Theory Application to Dialysis Setting
Dialysis involves caring for patients who have a key role in self-care. As healthcare professionals who provide direct care, nephrology nurses can assist with these lifestyle changes by providing educational opportunities and strategies to patients encouraging self-care agency.
In order to maximize the health of patients with ESRD, patients must make considerable life style changes which include dietary and fluid restrictions, medication regime, recognizing
signs and symptoms associated with potential complications, and vascular access care (Richard,
20 06). Self-care deficit occurs when the patient new to dialysis lacks the knowledge to participate in self-care.
Contextual Background of the Model (the reason, definition, importance)
Clients in hemodialysis centers need an attention of the nurse who cares and empowers them. Empowerment of self-care is necessary for them to develop their potentials and thus promotes quality of life.
Empowerment of Self Care
The first step is to establish and maintain a trusting nurse-patient relationship, interacting with the individual to provide support and knowledge toward regaining self-care. It is important
to focus on the individual, making nursing interventions patient-specific by including the patient in the planning process (Simmons, 2010).
Staff support is crucial for efforts made by patients. Nurses can provide regular feedback to patients for every treatment on issues that present themselves. For example, a patient reports for hemodialysis with a larger-than-recommended weight gain between treatments. The nurse can discuss ways to prevent fluid overload rather than reprimanding and belittling the patient. Nurses can also provide reinforcement for patient successes (Constantini, 2006). During the process of empowerment, the most important thing is to recognize the subjects’ needs during the intervention. The researcher interviewed all the participants about their needs in terms of group activities and found that many participants described a lack of self-care knowledge and life- adaptation skills. One possible reason for this may be the short time these patients had been in HD and therefore they needed more illness management, suffered from adaptation problems and this made them feel disturbed and uncomfortable. Thirst was the most important physical symptom in this study and results from the patient being restricted in their fluid intake; this result is consistent with other studies. According to Chen and Ku (1998) and Lee and Wang (2001), thirst, fatigue, restriction in fluid intake and sleep disturbance are the top four most common symptoms during HD. Mok and Tam (2001) and Tsay (2003) found that restriction in fluid intake, itchy skin and fatigue to be the factors that caused the most stress during life adaptation among HD patients (Chen, Pai, & Li, 2008)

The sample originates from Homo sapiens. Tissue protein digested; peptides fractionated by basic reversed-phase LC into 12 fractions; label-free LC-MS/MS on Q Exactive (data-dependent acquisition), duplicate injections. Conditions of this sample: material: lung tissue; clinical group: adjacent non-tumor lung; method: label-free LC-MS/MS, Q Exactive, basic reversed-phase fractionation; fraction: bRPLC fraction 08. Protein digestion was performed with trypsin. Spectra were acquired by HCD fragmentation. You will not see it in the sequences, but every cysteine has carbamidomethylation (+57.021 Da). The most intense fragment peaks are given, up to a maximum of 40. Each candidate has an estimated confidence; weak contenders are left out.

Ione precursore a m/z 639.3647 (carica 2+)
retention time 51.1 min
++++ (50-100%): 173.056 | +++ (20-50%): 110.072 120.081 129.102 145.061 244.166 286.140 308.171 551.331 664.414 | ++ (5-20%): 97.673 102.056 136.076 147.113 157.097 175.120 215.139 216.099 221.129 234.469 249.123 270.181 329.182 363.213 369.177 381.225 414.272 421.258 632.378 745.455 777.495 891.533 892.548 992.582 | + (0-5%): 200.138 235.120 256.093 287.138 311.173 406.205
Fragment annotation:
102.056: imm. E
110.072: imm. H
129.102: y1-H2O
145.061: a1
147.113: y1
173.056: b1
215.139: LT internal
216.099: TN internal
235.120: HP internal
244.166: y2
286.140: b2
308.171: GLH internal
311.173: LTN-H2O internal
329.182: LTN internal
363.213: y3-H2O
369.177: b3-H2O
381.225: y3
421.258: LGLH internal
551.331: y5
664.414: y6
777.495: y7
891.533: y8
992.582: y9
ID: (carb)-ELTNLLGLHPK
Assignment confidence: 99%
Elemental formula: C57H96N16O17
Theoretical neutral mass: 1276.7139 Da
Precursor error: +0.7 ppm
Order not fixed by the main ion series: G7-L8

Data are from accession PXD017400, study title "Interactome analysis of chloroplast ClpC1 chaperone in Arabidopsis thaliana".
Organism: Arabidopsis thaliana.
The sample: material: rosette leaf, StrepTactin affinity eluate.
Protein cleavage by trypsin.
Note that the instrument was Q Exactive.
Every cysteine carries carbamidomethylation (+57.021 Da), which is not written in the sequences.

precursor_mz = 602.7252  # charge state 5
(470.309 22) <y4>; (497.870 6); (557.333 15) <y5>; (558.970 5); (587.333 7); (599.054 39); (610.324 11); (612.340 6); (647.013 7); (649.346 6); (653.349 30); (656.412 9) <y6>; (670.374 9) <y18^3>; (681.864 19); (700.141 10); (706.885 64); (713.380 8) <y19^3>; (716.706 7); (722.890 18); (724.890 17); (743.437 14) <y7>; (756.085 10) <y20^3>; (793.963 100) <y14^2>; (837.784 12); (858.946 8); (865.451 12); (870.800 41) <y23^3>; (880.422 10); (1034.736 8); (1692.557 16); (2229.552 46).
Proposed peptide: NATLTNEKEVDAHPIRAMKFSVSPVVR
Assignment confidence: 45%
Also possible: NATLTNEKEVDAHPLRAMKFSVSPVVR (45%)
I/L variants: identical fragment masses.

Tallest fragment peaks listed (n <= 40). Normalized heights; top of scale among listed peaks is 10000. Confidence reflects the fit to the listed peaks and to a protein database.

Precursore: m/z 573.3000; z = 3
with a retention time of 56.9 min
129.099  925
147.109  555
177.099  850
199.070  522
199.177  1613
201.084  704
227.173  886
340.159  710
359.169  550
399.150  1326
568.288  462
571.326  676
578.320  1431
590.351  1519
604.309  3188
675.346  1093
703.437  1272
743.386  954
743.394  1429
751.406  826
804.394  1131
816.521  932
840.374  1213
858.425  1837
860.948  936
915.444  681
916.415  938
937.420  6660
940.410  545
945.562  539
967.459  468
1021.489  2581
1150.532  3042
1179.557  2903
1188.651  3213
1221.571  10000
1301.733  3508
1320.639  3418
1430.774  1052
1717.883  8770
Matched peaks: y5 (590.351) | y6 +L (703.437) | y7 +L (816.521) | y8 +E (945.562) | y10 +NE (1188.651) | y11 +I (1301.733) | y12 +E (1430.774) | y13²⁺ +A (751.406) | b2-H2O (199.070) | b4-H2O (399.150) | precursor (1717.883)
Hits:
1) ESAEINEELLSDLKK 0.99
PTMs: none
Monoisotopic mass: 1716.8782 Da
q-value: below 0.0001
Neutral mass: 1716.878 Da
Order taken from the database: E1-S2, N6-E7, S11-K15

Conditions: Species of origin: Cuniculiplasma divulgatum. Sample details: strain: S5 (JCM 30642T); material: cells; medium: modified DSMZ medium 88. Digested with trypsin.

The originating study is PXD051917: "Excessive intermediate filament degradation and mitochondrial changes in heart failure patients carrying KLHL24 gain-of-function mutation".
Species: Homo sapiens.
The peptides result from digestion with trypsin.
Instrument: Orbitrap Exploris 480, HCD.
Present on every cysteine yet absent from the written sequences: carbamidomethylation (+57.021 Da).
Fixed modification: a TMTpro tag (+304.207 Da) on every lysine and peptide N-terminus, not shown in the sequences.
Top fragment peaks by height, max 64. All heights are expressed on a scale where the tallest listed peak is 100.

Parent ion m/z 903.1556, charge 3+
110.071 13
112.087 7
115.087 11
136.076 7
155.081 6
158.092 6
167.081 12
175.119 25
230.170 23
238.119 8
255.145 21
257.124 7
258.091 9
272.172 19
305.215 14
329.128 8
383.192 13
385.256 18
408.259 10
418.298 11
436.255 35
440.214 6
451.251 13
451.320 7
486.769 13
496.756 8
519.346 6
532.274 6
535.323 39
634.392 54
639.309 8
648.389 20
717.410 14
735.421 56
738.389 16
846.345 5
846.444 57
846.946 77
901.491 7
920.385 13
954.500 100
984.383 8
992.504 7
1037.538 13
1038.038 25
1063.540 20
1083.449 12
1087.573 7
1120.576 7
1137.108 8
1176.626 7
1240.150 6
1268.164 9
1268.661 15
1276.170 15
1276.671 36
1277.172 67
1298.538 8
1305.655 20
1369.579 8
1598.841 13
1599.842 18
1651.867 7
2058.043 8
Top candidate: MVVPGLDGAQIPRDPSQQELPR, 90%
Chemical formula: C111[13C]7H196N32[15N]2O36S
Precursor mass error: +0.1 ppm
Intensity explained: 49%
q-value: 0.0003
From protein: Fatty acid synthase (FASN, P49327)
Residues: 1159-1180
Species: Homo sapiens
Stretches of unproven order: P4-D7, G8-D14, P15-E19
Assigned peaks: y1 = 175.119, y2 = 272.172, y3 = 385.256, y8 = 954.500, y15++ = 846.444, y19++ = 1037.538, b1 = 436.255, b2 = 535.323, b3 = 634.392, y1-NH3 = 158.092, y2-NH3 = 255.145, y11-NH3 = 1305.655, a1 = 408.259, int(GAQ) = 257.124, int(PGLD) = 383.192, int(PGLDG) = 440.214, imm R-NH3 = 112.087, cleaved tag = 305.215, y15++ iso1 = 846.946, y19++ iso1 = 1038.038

Evaluation and Coping Mechanisms
Patients with ESRD often feel as if they have lost control over their situation with the prescribed medical regime. At the same time, staff often perceive non-compliance actions may be the only way a patient can exhibit some control over their situation. Kuther (2001) asserts that non-compliance to the medical regime may be the patient’s way of trying to regain
some control over his or her life. Nurses need to reconsider preconceived notions and labeling a patient as non-compliant. Nurse also need to embrace the idea that they have an opportunity to educate patients to help with the control of their disease and the impact it can have on life
(Graham, 2006). Breiterman-White (2004) recommends adding patient focused care, continuous nursing education, and working to remove perceived barriers. Patients need to become involved
as active members of the healthcare team to regain some control over their situations. Staff members monitor patients through assessment, patient interview, laboratory work and
reassessment, intervening with appropriate patient education as well as making necessary changes in a patient’s care plan. Thus, patients move from a dependent relationship
to developing self-care. The nurse must continually evaluate and change the interventions to meet the needs of the individual.
Patients can benefit from educational strategies, including prevention for those at risk of developing ESRD, teaching prior to the initiation of dialysis, and ongoing education regarding
the management of lifestyle changes. Education in dialysis is continual. Repeated over and over with a little different twist each time, it re-enforces what has already been learned by the
individual, keeping them self-care sufficient. Quinan (2007) suggests that educating patients with essential information will assist them in making informed choices concerning their
care and treatment. Quinan (2007) proposes that “…knowledge helps patients on hemodialysis to regain a sense of control over their experience and environment and helps reduce feelings of vulnerability” (p. 189). Nephrology nurses can take an active role in coaching and educating
patients about their medications, thus empowering them to provide their own “safety net” (Castner, 2011).
The final way to empower self-care in the hemodialysis population is by encouraging patients to participate in their hemodialysis treatment. Patients reporting for treatment often get their weight, temperature, and standing and sitting blood pressures measured prior to the initiation of treatment. In addition, they may be given the opportunity to learn how to insert their own needles for treatment. The buttonhole technique may be used to establish fistula access while providing patients with instruction on inserting needles and the importance of infection
control. The literature also suggests that patients learn to prepare the dialysis machine prior to the initiation of therapy (Quinan, 2007).